Recently, Christian and blogger Jen Hatmaker blogged for the first time since her controversial positions on the biblical positions on homosexuality. Her return to blogging was to share her heartbreaking struggles with fellow Christians and what she termed “the Christian Machine,” the Christian sub-sub-culture’sauthoritative figures, corporations, and branding mechanisms. Christians and our marketplaces closed in on Jen Hatmaker and squeezed, and the results were damaging.
This isn’t unique to Ms. Hatmaker or even a person of Ms. Hatmaker’s influence and popularity, of course. Comments on her blog from women of all stripes indicate that the Christian church and its cultural artifacts can destroy the faithful and, more terribly, destroy faith.
I have a few stories of this of my own. They aren’t stories the size of Ms. Hatmaker’s. They don’t involve brand dynamics and a “Christian Machine,” but they do involve deeply damaged relationships and a loss of faith. Personal stories. A pastor who defrauded a Christian financial institution for his daughter’s tuition. A couple who sought to eject my family from church by character assassination because of a misunderstanding. A pastor who claimed theft, but was later to be found in possession of the allegedly stolen item. A pastor who was mentally ill that started the decline of a 100 year old congregation when he played emotional games with church leadership. A pastor who inappropriately gazed at and touched a teenage friend.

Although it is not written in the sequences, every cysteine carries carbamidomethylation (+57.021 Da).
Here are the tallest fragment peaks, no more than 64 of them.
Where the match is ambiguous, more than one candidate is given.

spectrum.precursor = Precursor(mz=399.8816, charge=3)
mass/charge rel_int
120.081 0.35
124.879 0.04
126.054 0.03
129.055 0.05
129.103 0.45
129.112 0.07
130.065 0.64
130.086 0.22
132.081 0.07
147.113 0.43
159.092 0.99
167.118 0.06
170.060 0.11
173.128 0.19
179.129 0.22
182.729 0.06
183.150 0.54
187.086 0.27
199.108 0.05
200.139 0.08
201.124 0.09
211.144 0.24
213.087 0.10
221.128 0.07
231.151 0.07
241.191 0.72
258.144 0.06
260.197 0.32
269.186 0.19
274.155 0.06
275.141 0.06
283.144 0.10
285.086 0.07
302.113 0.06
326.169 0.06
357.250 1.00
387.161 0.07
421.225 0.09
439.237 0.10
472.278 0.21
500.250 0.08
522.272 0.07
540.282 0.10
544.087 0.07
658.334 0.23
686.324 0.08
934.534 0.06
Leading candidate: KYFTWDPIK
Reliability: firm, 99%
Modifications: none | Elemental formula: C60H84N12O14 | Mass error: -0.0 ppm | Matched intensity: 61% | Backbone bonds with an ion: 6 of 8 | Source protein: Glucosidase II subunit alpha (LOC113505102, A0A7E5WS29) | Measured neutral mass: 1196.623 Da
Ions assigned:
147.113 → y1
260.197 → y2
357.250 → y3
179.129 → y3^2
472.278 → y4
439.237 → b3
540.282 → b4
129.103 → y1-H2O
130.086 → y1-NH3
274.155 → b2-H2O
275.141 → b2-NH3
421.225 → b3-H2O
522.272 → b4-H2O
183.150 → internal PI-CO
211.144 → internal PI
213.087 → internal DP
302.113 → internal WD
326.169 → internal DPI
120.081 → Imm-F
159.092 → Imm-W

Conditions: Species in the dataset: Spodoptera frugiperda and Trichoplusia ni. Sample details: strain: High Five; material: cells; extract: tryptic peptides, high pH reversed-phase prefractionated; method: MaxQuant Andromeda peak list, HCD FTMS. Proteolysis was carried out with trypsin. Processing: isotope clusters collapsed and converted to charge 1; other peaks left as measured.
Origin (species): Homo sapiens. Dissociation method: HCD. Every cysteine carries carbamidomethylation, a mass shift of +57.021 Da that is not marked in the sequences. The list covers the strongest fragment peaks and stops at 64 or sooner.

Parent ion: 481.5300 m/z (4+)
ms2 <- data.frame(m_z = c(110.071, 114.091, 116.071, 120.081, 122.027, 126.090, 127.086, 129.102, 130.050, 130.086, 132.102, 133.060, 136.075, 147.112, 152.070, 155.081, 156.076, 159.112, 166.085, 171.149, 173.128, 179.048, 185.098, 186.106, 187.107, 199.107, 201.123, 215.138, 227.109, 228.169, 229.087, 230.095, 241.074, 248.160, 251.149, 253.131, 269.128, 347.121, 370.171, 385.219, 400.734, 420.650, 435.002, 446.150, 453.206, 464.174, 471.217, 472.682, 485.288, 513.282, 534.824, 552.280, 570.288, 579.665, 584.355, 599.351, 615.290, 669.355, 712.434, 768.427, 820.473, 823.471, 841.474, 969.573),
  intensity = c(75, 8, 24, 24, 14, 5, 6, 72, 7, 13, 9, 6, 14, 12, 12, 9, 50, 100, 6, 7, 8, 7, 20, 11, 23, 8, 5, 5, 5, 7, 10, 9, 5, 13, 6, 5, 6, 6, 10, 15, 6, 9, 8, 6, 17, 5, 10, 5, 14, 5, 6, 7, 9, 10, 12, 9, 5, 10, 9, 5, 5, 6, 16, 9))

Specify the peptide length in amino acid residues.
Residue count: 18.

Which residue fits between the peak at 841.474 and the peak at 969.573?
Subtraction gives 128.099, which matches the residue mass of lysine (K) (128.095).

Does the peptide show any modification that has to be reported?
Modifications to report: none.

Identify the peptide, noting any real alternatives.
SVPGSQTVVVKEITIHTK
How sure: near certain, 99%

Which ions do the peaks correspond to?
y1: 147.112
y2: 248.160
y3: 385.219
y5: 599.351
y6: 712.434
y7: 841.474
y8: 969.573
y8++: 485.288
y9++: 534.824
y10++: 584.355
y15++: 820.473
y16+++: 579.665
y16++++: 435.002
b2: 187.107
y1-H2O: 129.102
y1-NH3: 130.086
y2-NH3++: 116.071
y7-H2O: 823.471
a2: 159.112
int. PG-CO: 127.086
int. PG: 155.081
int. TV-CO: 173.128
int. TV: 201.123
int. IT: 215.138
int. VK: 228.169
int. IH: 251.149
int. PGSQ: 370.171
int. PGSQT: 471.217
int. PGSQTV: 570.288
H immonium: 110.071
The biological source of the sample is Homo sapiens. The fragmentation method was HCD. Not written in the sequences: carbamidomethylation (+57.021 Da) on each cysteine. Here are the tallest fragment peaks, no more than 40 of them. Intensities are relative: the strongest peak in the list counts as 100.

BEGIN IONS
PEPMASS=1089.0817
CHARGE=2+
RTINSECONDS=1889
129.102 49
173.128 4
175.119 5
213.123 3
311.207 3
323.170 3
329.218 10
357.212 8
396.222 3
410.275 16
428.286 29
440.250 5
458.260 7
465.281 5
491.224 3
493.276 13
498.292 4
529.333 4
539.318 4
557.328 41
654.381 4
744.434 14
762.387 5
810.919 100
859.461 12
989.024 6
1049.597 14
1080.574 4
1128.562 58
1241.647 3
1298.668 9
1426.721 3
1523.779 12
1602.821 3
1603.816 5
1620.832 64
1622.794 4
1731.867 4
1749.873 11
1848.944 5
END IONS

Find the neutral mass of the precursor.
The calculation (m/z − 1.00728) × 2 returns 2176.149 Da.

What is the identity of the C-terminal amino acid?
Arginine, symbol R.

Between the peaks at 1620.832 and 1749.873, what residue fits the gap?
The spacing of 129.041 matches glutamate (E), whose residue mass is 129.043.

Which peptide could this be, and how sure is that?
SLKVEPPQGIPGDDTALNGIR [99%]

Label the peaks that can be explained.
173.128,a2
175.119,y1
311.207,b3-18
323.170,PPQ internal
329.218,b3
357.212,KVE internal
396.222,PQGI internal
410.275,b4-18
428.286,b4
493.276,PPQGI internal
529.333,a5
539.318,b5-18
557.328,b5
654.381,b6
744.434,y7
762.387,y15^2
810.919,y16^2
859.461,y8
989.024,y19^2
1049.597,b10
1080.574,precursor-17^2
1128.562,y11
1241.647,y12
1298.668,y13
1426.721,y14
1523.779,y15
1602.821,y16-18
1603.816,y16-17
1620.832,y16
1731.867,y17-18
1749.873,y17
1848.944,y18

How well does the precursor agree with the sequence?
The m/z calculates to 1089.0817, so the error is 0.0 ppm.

Those stories didn’t get international headlines or commentary from the Evangelical ruling class, like Ms. Hatmaker’s did. But, they are just as real, and just as (or even more) damaging.
The same “Christian machine” that builds up can (and does) tear down. It’s made up of people with mixed motives. The same motives that put the teeth in Jesus’ second-greatest command to “Love your neighbor as yourself.” We love ourselves (often in incomprehensible and bizarre ways) first, and the command is to extend that to our neighbors. And, too often, even when we do it, we do it in incomprehensible and bizarre ways.
We are bad humans, and we build up and tear down.
And that is why we need the Gospel.
The Gospel of Jesus does not ignore our fallenness; it is in direct response to it. Unlike the self-help stylings of the age, the Gospel of Jesus says that we can’t help ourselves and, instead, need Jesus.
But, my own confession is that I am attracted to the machine. I like being built up. I pretend I won’t be torn down. I want to become a brand, to get the attention, and to see my work shared.
So, I need to keep coming back to the Gospel. I need to be dragged back to it, sometimes, kicking and screaming.
But I’ll take it. I’ll take the Gospel and breathe it and meditate on it and build myself on this rock.
I hope you will too.